Here’s an interesting, if offbeat, little nugget. Many of the world’s ISO certification bodies (CBs) are borrowing each other’s Confidentiality Policies in order to get themselves accredited. That’s not illegal, and it’s probably not even quite unethical, but it is both ironic — they are “confidentiality” policies, after all — and hilarious. It illustrates two things: first, CBs almost never have in-house counsel advising them on important legal matters or contract development, and second, they are lazy bastards.

First, understand that as a requirement to be accredited, such CBs must have legally-enforceable contracts in place which ensure they will protect the confidential information of their clients or others. The irony here is that the CBs who have these agreements in place just ignore them anyway; every time your auditor prefaces his consulting advice by saying, “I can’t consult, but here is what I’ve seen in other companies…” he’s violating the NDAs and confidentiality agreements he has on file. It doesn’t matter if he names the other companies or not; he’s not allowed to reveal their corporate information in any context, whatsoever. And yet they all do it, because they are trained to do it. (But that’s the stuff for another article.)

So, sure, they have to write one of these policies in order to get accredited; but they don’t have to spend any money on it; instead, they just steal whatever policy they can find from one of their competitors. Yay, cannibalism!

Let’s take a look. Here’s the first few sentences of the confidentiality policy for registrar Alcumus ISOQAR (this comes from their India website, but likely was taken from ISOQAR’s UK HQ):

Staff and Sub contractor Requirements

All information received by or available to ISOQAR staff, sub-contractors or committee members (in whatever format) received in conducting audit activities, or during other certification activities, or during any dealings with an organisation for any other reason shall be regarded as strictly confidential and shall not be divulged to any 3rd party (unless specified in ISO 17021:2011) without the express permission of the organisation or individual concerned.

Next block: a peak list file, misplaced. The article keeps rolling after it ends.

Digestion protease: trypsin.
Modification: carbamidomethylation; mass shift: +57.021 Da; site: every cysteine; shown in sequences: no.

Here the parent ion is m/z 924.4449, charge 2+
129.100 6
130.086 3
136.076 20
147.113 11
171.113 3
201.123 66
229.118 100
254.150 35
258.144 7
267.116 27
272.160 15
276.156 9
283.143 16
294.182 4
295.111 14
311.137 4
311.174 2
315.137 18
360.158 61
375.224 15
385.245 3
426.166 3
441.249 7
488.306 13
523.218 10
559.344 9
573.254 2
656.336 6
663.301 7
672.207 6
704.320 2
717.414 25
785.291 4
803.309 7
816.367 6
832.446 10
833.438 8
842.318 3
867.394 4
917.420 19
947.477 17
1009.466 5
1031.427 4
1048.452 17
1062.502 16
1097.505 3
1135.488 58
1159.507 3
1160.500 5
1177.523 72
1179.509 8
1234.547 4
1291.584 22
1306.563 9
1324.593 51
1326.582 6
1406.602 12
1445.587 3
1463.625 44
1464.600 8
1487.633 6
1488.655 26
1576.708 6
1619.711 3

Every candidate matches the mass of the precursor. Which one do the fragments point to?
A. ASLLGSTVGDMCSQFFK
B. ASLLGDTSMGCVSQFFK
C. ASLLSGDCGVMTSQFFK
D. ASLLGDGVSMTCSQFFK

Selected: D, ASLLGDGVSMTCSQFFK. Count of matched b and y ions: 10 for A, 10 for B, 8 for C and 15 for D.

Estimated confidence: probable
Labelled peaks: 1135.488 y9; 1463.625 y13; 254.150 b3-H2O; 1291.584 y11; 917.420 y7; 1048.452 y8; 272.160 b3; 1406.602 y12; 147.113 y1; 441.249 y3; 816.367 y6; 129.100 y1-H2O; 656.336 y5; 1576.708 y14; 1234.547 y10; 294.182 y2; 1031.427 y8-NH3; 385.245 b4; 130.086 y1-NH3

And here’s the policy appearing on the website for registrar CERTIND (Egypt):

Staff, Auditors and Sub Contractor Requirements

All information received by or available to CERTIND-ME, staff, auditors, sub-contractors or committee members (in whatever format) received in conducting audit activities, or during other certification activities, or during any dealings with an organization for any other reason shall be regarded as strictly confidential and shall not be divulged to any 3rd party (unless specified in ISO 17021-1:2015) without the express permission of the organization or individual concerned.

The same exact language appears on the site for Traib Cert (UK):

Staff and Sub contractor Requirements

All information received by or available to TRAIBCERT LIMITED. staff, sub-contractors or committee members (in whatever format) received in conducting audit activities, or during other certification activities, or during any dealings with an organisation for any other reason shall be regarded as strictly confidential and shall not be divulged to any 3rd party (unless specified in ISO 17021:2015) without the express permission of the organisation or individual concerned. The requirement to keep confidential any information will also include any organisation that has a legitimate right to audit or inspect TRAIBCERT LIMITED.

The exact same policy is in use by Certi-Trust (Luxembourg) here. And H-R-I Assurance Services (Australia) here. And South West Certification (Dubai) here. And Prime Certification & Inspection (UAE) here. And so on.

So just bask in that irony: the policy that CBs claim will protect your intellectual property was stolen from some other CB’s intellectual property.

The Accreditation Bodies who accept these policies don’t care, because they are even lazier than their CB clients. They just want to hurry up and start collecting accreditation fees. The policies could have been written in blood at a murder scene, and they’d still accredit the killer if his check cleared.

The same copying-and-pasting shows up in other key CB policies, too. Apparently, many registrars have ignored that pesky little “©” symbol that appeared on SGS’s Certification Mark policy published way back in 2003 (here) and started copying it for themselves. The same language crops up in the “use of mark” policies for Bureau Veritas (here), Certified Conformity (here) and Certi-Trust (here) among others. If SGS was the original author of this — and that’s not a sure thing — then it means the CBs are using a stolen, rights-protected document to tell you how to ensure you don’t steal their rights-protected logo.

Using boilerplate contract or pleading language is normal in legal circles, and often legal services companies may even publish such templates for general use (see NoLo, for example.) But CBs are not lawyers, and it does look bad. You’d think they would spend a few dollars to at least try to customize these agreements and policies a bit, other than cutting out their competitor’s name and slathering on their own.

But, as I said, these registrars are the bottom of the barrel. To expect them to do anything in an upright, honorable manner is like expecting water to stop being wet, or the dolphins to sprout wings and start shooting beer from their blowholes.

 

 

    About Christopher Paris

    Christopher Paris is the founder and VP Operations of Oxebridge. He has over 25 years' experience implementing ISO 9001 and AS9100 systems, and is a vocal advocate for the development and use of standards from the point of view of actual users. He is the author of Surviving ISO 9001:2015. He reviews wines for the irreverent wine blog, Winepisser.